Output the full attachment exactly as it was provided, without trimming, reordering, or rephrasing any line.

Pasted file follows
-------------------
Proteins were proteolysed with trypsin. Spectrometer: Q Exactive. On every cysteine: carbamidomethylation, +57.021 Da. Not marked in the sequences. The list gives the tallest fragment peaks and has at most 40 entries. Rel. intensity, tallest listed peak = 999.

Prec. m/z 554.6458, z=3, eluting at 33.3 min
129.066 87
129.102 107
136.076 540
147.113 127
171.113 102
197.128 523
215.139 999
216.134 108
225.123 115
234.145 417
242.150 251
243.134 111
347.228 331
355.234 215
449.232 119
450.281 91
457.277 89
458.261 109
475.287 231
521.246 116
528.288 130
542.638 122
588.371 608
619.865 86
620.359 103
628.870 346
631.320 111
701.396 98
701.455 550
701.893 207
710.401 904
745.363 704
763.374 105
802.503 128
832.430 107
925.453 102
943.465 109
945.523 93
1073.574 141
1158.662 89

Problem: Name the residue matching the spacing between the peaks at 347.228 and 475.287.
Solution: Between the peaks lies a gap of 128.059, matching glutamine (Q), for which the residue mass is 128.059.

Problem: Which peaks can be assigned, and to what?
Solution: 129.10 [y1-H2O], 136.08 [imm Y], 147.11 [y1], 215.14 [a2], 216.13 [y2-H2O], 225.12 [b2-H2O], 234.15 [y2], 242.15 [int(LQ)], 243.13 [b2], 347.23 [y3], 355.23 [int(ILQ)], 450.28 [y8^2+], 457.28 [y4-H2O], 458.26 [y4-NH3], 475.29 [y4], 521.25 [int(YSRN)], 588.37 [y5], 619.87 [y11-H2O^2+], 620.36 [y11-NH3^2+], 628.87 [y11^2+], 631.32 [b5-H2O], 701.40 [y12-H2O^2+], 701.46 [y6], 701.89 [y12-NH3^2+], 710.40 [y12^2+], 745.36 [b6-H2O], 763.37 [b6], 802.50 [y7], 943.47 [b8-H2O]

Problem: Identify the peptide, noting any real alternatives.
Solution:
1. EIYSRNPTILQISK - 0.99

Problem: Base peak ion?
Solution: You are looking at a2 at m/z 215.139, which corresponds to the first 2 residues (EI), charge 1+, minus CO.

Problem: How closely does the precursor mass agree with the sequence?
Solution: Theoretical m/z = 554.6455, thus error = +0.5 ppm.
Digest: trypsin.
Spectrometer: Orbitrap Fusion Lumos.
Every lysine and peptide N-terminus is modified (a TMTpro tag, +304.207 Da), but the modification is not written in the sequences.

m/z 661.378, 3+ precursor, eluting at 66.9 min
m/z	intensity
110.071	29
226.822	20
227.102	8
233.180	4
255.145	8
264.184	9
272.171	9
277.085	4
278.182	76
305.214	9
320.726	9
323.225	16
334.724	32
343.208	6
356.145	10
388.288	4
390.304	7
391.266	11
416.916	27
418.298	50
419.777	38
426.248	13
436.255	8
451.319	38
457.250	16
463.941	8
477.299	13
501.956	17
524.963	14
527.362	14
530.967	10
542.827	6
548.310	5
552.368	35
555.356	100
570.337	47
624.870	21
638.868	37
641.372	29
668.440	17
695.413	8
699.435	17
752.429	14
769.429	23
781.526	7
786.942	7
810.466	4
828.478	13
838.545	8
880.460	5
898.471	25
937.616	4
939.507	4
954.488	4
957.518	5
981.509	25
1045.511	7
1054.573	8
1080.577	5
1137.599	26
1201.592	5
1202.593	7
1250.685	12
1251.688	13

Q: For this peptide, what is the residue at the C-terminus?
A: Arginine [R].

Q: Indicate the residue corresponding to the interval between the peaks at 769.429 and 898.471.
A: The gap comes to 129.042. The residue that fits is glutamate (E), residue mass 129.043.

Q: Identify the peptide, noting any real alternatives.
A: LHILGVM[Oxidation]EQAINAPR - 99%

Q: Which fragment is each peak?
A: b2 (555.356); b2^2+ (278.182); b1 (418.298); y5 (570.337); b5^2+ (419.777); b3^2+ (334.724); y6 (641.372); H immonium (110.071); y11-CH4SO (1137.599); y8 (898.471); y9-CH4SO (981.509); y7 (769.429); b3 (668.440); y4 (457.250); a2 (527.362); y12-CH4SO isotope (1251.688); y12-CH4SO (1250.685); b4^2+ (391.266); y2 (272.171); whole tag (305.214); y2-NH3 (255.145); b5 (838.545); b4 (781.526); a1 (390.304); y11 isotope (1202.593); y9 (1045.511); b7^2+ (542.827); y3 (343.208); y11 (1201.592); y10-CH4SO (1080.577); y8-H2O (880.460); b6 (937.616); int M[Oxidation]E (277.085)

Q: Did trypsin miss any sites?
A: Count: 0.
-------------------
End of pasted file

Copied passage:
Proteins were proteolysed with trypsin. Spectrometer: Q Exactive. On every cysteine: carbamidomethylation, +57.021 Da. Not marked in the sequences. The list gives the tallest fragment peaks and has at most 40 entries. Rel. intensity, tallest listed peak = 999.

Prec. m/z 554.6458, z=3, eluting at 33.3 min
129.066 87
129.102 107
136.076 540
147.113 127
171.113 102
197.128 523
215.139 999
216.134 108
225.123 115
234.145 417
242.150 251
243.134 111
347.228 331
355.234 215
449.232 119
450.281 91
457.277 89
458.261 109
475.287 231
521.246 116
528.288 130
542.638 122
588.371 608
619.865 86
620.359 103
628.870 346
631.320 111
701.396 98
701.455 550
701.893 207
710.401 904
745.363 704
763.374 105
802.503 128
832.430 107
925.453 102
943.465 109
945.523 93
1073.574 141
1158.662 89

Problem: Name the residue matching the spacing between the peaks at 347.228 and 475.287.
Solution: Between the peaks lies a gap of 128.059, matching glutamine (Q), for which the residue mass is 128.059.

Problem: Which peaks can be assigned, and to what?
Solution: 129.10 [y1-H2O], 136.08 [imm Y], 147.11 [y1], 215.14 [a2], 216.13 [y2-H2O], 225.12 [b2-H2O], 234.15 [y2], 242.15 [int(LQ)], 243.13 [b2], 347.23 [y3], 355.23 [int(ILQ)], 450.28 [y8^2+], 457.28 [y4-H2O], 458.26 [y4-NH3], 475.29 [y4], 521.25 [int(YSRN)], 588.37 [y5], 619.87 [y11-H2O^2+], 620.36 [y11-NH3^2+], 628.87 [y11^2+], 631.32 [b5-H2O], 701.40 [y12-H2O^2+], 701.46 [y6], 701.89 [y12-NH3^2+], 710.40 [y12^2+], 745.36 [b6-H2O], 763.37 [b6], 802.50 [y7], 943.47 [b8-H2O]

Problem: Identify the peptide, noting any real alternatives.
Solution:
1. EIYSRNPTILQISK - 0.99

Problem: Base peak ion?
Solution: You are looking at a2 at m/z 215.139, which corresponds to the first 2 residues (EI), charge 1+, minus CO.

Problem: How closely does the precursor mass agree with the sequence?
Solution: Theoretical m/z = 554.6455, thus error = +0.5 ppm.
Digest: trypsin.
Spectrometer: Orbitrap Fusion Lumos.
Every lysine and peptide N-terminus is modified (a TMTpro tag, +304.207 Da), but the modification is not written in the sequences.

m/z 661.378, 3+ precursor, eluting at 66.9 min
m/z	intensity
110.071	29
226.822	20
227.102	8
233.180	4
255.145	8
264.184	9
272.171	9
277.085	4
278.182	76
305.214	9
320.726	9
323.225	16
334.724	32
343.208	6
356.145	10
388.288	4
390.304	7
391.266	11
416.916	27
418.298	50
419.777	38
426.248	13
436.255	8
451.319	38
457.250	16
463.941	8
477.299	13
501.956	17
524.963	14
527.362	14
530.967	10
542.827	6
548.310	5
552.368	35
555.356	100
570.337	47
624.870	21
638.868	37
641.372	29
668.440	17
695.413	8
699.435	17
752.429	14
769.429	23
781.526	7
786.942	7
810.466	4
828.478	13
838.545	8
880.460	5
898.471	25
937.616	4
939.507	4
954.488	4
957.518	5
981.509	25
1045.511	7
1054.573	8
1080.577	5
1137.599	26
1201.592	5
1202.593	7
1250.685	12
1251.688	13

Q: For this peptide, what is the residue at the C-terminus?
A: Arginine [R].

Q: Indicate the residue corresponding to the interval between the peaks at 769.429 and 898.471.
A: The gap comes to 129.042. The residue that fits is glutamate (E), residue mass 129.043.

Q: Identify the peptide, noting any real alternatives.
A: LHILGVM[Oxidation]EQAINAPR - 99%

Q: Which fragment is each peak?
A: b2 (555.356); b2^2+ (278.182); b1 (418.298); y5 (570.337); b5^2+ (419.777); b3^2+ (334.724); y6 (641.372); H immonium (110.071); y11-CH4SO (1137.599); y8 (898.471); y9-CH4SO (981.509); y7 (769.429); b3 (668.440); y4 (457.250); a2 (527.362); y12-CH4SO isotope (1251.688); y12-CH4SO (1250.685); b4^2+ (391.266); y2 (272.171); whole tag (305.214); y2-NH3 (255.145); b5 (838.545); b4 (781.526); a1 (390.304); y11 isotope (1202.593); y9 (1045.511); b7^2+ (542.827); y3 (343.208); y11 (1201.592); y10-CH4SO (1080.577); y8-H2O (880.460); b6 (937.616); int M[Oxidation]E (277.085)

Q: Did trypsin miss any sites?
A: Count: 0.